So, it’s play ball between these two drivers with likely baseball’s most iconic rivalry as an intriguing subplot for the rest of the year.

BOSTON – JULY 24: Alex Rodriguez #13 of the New York Yankees walks to first base with hitting coach Don Mattingly #23 after a fight with Jason Varitek #33 of the Boston Red Sox in the third inning after Rodriguez was hit by a pitch by pitcher Bronson Arroyo on July 24, 2004 at Fenway Park in Boston, Massachusetts. Both Rodriguez and Jason Varitek of the Red Sox were ejected from the game. (Photo by Ezra Shaw/Getty Images)

Behind the scenes of how the biggest story in racing was kept a secret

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In a world where nobody is able to keep a secret, especially in auto racing, legendary business leader and race team owner Roger Penske and INDYCAR CEO Mark Miles were able to keep the biggest story of the year a secret.

That was Monday morning’s stunning announcement that after 74 years of leadership and ownership of the Indianapolis Motor Speedway, the Hulman George Family was selling the track, the Indianapolis 500 and INDYCAR to Penske.

In an exclusive interview with NBC Sports.com on Thursday, Miles revealed the extreme lengths both sides went to so that nobody found out about this deal ahead of time. That included meeting with Penske at his Detroit offices early on Saturday mornings and late on Sunday nights.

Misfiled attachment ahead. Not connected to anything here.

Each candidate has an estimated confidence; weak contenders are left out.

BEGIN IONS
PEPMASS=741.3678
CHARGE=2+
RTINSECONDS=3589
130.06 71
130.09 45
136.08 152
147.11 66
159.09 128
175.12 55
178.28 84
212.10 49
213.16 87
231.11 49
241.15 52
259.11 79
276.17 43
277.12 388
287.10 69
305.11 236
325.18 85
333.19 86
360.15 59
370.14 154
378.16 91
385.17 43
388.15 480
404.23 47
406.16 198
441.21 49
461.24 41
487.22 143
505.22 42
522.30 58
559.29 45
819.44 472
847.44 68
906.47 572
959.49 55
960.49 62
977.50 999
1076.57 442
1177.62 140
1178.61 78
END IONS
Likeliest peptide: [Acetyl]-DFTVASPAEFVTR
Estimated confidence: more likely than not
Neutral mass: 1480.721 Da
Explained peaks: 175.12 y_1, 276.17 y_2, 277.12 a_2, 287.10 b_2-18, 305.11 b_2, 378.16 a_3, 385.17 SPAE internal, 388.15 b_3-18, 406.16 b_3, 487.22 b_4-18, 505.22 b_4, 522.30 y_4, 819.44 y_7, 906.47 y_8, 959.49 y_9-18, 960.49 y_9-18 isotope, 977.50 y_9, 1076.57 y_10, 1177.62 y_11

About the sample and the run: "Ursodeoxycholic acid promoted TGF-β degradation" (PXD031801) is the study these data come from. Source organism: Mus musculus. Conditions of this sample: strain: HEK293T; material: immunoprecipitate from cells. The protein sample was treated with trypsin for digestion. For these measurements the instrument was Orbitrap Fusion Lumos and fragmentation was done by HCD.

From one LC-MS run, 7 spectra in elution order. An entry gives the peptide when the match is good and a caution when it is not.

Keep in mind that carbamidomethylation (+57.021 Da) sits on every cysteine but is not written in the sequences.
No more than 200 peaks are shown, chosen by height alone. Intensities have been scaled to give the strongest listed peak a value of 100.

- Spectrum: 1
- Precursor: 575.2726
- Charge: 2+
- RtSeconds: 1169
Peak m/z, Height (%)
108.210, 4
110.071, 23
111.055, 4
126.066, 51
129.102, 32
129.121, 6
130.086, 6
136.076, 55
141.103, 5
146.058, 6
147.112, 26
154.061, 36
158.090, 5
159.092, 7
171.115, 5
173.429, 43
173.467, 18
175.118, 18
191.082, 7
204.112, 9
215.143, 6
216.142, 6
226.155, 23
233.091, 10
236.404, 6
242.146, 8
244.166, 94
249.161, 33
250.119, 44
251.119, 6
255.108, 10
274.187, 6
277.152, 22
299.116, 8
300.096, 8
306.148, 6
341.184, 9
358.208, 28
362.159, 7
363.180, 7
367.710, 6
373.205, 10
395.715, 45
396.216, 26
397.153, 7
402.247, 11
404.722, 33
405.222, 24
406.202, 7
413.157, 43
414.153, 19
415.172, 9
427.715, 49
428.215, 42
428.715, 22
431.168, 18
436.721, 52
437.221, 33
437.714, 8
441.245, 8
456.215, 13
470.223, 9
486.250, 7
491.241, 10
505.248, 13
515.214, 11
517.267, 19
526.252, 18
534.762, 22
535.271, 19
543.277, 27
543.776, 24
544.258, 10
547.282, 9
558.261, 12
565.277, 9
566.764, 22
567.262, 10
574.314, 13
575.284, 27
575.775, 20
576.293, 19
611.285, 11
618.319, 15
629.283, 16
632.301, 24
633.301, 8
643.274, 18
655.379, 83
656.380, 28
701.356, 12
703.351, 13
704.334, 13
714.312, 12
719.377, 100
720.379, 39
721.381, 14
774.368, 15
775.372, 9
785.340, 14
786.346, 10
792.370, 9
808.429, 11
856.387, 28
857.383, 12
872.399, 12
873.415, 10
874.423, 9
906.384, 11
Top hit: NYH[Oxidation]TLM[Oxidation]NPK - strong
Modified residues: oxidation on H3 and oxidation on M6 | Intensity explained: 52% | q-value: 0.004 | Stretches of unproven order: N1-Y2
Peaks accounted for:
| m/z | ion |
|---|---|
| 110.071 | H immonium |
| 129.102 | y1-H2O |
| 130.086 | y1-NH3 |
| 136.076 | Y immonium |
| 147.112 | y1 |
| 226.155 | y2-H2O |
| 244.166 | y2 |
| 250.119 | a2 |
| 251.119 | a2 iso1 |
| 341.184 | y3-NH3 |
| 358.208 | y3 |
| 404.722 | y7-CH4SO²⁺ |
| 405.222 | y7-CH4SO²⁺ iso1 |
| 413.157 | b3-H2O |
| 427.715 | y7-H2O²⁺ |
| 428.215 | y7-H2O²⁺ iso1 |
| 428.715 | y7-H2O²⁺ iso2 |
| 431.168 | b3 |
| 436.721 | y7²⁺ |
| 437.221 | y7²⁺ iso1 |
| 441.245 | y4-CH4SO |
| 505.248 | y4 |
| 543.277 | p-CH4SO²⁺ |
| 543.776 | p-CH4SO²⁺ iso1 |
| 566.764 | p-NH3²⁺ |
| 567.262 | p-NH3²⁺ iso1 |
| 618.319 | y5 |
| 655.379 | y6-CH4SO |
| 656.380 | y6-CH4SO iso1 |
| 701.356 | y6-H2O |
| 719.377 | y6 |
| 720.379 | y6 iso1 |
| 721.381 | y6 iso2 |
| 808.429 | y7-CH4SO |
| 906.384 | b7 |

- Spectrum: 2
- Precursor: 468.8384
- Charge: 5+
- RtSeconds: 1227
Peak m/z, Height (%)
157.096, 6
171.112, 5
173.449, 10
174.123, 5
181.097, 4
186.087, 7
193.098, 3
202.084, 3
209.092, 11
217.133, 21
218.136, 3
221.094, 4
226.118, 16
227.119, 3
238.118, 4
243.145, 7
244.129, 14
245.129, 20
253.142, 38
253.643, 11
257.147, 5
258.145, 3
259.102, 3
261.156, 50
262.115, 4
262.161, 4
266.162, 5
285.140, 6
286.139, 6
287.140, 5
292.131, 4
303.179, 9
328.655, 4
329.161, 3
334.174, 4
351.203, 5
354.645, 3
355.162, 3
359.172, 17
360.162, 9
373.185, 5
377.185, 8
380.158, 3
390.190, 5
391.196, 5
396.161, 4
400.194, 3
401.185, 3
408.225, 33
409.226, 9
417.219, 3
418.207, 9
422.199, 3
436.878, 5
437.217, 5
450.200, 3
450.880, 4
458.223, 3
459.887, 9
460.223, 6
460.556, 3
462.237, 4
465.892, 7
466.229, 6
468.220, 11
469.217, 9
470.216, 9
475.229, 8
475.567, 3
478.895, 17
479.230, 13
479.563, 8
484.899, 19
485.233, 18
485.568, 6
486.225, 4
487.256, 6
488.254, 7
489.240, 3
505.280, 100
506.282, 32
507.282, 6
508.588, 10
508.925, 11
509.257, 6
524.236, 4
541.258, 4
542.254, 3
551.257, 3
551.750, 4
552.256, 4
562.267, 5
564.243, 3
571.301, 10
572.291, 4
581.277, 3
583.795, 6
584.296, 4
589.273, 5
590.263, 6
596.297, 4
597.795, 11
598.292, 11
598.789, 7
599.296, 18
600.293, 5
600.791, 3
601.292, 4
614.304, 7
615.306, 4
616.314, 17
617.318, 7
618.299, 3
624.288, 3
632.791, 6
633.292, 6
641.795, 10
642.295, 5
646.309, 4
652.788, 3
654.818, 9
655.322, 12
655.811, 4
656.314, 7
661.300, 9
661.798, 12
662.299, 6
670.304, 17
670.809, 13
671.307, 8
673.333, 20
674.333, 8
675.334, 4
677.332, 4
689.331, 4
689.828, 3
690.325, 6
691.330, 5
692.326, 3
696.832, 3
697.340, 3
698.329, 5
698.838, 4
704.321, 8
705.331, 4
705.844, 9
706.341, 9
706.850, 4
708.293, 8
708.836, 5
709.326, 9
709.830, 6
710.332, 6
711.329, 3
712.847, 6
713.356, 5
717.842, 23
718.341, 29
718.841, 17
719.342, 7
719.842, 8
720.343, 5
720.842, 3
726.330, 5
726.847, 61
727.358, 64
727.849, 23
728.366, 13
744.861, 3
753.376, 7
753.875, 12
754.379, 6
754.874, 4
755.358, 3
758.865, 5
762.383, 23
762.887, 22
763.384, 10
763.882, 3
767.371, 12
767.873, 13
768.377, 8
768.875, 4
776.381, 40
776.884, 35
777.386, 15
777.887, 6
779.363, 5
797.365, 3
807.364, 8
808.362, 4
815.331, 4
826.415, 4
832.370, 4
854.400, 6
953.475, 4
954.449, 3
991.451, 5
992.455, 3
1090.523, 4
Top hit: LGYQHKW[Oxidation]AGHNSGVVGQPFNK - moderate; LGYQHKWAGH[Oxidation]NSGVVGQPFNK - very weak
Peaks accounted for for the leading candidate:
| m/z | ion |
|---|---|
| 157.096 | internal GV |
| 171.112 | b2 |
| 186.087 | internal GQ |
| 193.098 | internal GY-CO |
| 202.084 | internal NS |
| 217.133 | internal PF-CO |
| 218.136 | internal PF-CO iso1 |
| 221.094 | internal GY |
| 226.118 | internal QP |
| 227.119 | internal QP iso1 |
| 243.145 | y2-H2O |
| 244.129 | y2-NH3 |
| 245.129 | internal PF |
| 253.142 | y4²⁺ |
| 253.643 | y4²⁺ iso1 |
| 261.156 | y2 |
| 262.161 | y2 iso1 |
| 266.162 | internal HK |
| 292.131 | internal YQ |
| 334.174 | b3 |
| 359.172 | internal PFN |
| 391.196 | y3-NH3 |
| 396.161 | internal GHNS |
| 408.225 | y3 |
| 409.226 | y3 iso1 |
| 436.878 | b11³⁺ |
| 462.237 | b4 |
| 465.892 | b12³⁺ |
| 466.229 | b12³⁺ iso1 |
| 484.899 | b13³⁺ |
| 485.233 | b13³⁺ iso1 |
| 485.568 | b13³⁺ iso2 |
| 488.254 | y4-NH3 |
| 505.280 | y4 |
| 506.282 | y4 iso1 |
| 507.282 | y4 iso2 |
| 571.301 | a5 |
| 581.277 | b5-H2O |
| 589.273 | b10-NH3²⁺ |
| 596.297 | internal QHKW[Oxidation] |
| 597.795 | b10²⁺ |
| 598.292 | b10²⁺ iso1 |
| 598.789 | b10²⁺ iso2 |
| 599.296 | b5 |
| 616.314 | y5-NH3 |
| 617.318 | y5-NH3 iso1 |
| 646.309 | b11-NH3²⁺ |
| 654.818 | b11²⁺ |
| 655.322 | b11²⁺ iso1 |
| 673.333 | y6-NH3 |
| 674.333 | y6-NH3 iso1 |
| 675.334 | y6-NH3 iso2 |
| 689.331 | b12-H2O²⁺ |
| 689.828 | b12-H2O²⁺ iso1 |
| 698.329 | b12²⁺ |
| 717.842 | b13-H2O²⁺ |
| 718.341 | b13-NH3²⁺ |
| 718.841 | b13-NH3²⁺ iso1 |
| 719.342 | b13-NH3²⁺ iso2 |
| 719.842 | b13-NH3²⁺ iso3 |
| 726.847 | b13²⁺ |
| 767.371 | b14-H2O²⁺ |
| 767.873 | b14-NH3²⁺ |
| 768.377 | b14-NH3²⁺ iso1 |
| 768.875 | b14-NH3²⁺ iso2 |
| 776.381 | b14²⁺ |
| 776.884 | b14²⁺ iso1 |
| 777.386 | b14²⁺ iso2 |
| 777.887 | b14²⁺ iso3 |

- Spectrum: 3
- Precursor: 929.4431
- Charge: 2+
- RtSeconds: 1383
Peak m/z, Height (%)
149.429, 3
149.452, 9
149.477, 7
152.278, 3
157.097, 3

The most important way of keeping it confidential was containing the number of people who were involved.

“We thought it was important to keep it quiet until we were ready to announce it,” Miles told NBC Sports.com. “The reason for that is No. 1, we wanted employees and other stakeholders to hear it from us and not through the distorting rumor mill.

“That was the motivation.

“We just didn’t involve many people. For most of the time, there were four people from Roger’s group in Michigan and four people from here (IMS/INDYCAR) involved and nobody else. There were just four of us. We all knew that none of the eight were going to talk to anybody about it until very late.”

Even key members of both staffs were kept out of the loop, notably Indianapolis Motor Speedway President Doug Boles, who admitted earlier this week he was not told of the impending sale until Saturday when he was at Texas Motor Speedway for the NASCAR race.

Both Penske and Miles realize the way a deal or a secret slips out is often from people far outside of the discussions who have to get called in to work to help set up an announcement.

Miles had a plan for that scenario, too.

“On Saturday, we had to set up a stream for Monday’s announcement,” Miles said. “We came up with an internal cover story so if anybody saw what was going on, there was a cover story for what that was, and it wasn’t that announcement.

“The key thing was we kept it at only those that needed to know.”

It wasn’t until very late Sunday night and very early Monday morning that key stakeholders in INDYCAR were informed. Team owner Bobby Rahal got a call at 7:30 a.m. on Monday. Racing legend Mario Andretti was also informed very early on Monday.

At 8 a.m. that day came the official word from Hulman & Company, which owns the Indianapolis 500, the Indianapolis Motor Speedway and INDYCAR as well as a few other businesses, that Penske was buying the racing properties of the company. It was an advisory that a media conference was scheduled for 11 a.m. at the Indianapolis Motor Speedway.

It was a masterful move by both Penske and Miles.